Home General Knowledge GK SPECIAL TOPIC : DRIP IRRIGATION
GK SPECIAL TOPIC : DRIP IRRIGATION
Tuesday, 22 April 2014 07:53

 

GK SPECIAL TOPIC

 

DRIP IRRIGATION

Drip irrigation—also known as low-flow, micro, and trickle irrigation—is the slow, measured application of water through devices called emitters. Under this system, water is carried to the plant under low pressure, through small diameter plastic pipes and delivered at the root zone, drop by drop through drippers.

Drip irrigation was invented in the early 1960’s as an efficient way to water agricultural crops. Now, a wide variety of quality products has been developed to make drip irrigation reliable and easy to use for almost any landscape situation. Drip irrigation is widely practised and established method of irrigation in developed countries and is slowly gaining popularity in India. It is most suited for horticulture crops, vegetables etc. and finds applicability in hard rock areas where groundwater is scarce and helps in optimisation of the limited water resources.

As a policy to encourage use of such systems, the Govt. of India has announced the Centrally Sponsored Micro Irrigation Scheme during 2005-06. The total cost of the scheme is being shared between Central Government, the State Government and the beneficiary either through his/her own resources or soft loan from financial institutions in the ratio of 40%, 10% and 50% respectively. Bankable schemes have to be formulated for availing bank loans.

Basic Parts of a Drip System:

a) CONTROLLER/ TIMER:

Controls the watering cycle by automatically activating the control valves on the preselected days and times, thereby directing when, how long and how often the system operates.

b) BACKFLOW PREVENTOR:

This device prevents the irrigation system water from being siphoned back into drinking water. Your water provider may regulate the installation of backflow preventers.

c) VALVES:

Manually or automatically operated control valves are used to turn the water on and off. Automatic control valves are wired to a controller.

d) FILTER:

All drip systems need some type of filter to keep dirt and debris from clogging the emitters.

e) PRESSURE REGULATOR:

Most drip systems operate at low pressure, usually less than 20 PSI. Pressure regulators reduce incoming water pressure to the ideal pressure for the drip system.

f) PIPE:

Polyethylene tubing and rigid PVC are the two most commonly used types of pipe.

g) MICRO-TUBING:

Also known as “1/4 inch” or “spaghetti” tubing delivers water from the emitters to the plants, or from the poly tubing to the emitter.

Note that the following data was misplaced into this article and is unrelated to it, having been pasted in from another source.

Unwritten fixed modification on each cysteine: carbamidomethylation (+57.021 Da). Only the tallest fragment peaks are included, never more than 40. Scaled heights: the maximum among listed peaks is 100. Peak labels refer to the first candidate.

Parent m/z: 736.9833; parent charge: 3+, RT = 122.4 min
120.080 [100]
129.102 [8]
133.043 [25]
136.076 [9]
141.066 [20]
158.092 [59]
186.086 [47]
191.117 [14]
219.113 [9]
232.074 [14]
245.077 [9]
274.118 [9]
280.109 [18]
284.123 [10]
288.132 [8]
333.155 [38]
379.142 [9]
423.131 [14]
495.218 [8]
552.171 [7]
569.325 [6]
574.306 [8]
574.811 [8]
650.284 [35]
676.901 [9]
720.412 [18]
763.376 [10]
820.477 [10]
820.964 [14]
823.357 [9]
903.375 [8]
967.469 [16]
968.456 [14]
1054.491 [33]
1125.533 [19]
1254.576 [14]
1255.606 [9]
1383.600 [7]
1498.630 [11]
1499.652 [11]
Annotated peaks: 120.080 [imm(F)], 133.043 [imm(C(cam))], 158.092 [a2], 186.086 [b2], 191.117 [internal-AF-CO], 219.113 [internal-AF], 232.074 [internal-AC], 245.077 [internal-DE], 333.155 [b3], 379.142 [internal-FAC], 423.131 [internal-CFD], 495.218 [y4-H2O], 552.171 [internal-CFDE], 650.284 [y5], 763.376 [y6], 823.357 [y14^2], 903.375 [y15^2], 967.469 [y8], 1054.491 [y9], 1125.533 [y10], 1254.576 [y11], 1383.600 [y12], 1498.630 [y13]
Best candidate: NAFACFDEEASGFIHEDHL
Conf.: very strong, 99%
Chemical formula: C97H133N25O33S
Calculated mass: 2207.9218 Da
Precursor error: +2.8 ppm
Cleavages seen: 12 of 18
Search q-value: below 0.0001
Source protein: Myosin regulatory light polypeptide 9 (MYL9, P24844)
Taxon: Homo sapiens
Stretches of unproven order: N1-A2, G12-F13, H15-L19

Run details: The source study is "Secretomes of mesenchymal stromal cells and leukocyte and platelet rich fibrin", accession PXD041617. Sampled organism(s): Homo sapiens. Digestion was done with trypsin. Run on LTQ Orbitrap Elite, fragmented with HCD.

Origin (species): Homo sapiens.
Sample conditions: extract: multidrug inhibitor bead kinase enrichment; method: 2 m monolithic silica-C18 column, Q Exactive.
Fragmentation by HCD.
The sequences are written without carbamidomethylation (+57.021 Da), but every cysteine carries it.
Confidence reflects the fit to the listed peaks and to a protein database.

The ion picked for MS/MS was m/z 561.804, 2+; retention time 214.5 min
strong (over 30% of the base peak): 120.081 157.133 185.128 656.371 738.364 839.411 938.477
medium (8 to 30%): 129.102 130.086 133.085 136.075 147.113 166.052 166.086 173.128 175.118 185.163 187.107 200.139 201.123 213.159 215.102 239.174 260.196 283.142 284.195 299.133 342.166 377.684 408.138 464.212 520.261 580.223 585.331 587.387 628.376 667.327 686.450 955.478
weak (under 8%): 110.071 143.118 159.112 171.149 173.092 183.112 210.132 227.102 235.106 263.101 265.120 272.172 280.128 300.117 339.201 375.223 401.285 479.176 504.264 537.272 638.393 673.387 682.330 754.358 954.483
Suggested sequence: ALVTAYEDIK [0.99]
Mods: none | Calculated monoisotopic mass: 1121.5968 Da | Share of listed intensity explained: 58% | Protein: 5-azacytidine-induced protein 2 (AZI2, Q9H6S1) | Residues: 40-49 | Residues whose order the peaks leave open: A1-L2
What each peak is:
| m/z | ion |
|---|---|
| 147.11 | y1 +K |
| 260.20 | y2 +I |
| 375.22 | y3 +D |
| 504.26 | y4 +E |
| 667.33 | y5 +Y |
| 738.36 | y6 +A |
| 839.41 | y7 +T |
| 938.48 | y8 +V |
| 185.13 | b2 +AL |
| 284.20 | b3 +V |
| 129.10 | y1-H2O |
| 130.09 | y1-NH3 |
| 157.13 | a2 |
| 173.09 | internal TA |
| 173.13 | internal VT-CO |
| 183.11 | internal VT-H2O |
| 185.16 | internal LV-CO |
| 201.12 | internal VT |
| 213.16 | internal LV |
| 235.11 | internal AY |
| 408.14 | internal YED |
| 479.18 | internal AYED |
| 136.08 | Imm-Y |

h) EMITTERS:

These connect to the tubing or can be inside the tubing and deliver water at a slow, consistent rate, usually, 0.5, 1, 2 or 4 gallons per hour.

i) FLUSH VALVE/ END CAP:

A flush cap is attached to the end of each irrigation line so that dirt and debris can be flushed out of the irrigation system.

Advantages of Drip Irrigation:

a) Water savings, since only those areas directly around the plants root zone are irrigated.

b) Plants undergo less stress from variations in soil moisture, therefore plant appearance is enhanced.

c) Constant moisture improves plant growth.

d) Slow application rate prevents excess surface water build-up and reduces evaporation.

e) The low application rate and the use of automatic timers’ results in precise water control.

f) Weed growth is reduced because areas between plants are not irrigated.

g) System can be designed for use in all types of terrain and soil conditions.

h) System’s low flow rate allows irrigation of larger areas and more plants can be watered at once.

i) Drip irrigation systems are usually installed at costs considerably less than those of an underground sprinkler, bubbler, or shrub spray system.

j) Through the use of fertilizer dispensers, chemicals and nutrients can be fed directly to the plant in controlled quantities.

k) The water application rate can be tailored to fit each individual plant. This is accomplished by the use of different quantities of emitters and emitters with different discharge rates.

l) Conversion to drip irrigation is easily accomplished since the hydraulic design of a sprinkler system is more than adequate.

m) The drip system is economical to use with native landscapes in dry weather conditions.

 


Last Updated on Wednesday, 23 April 2014 07:16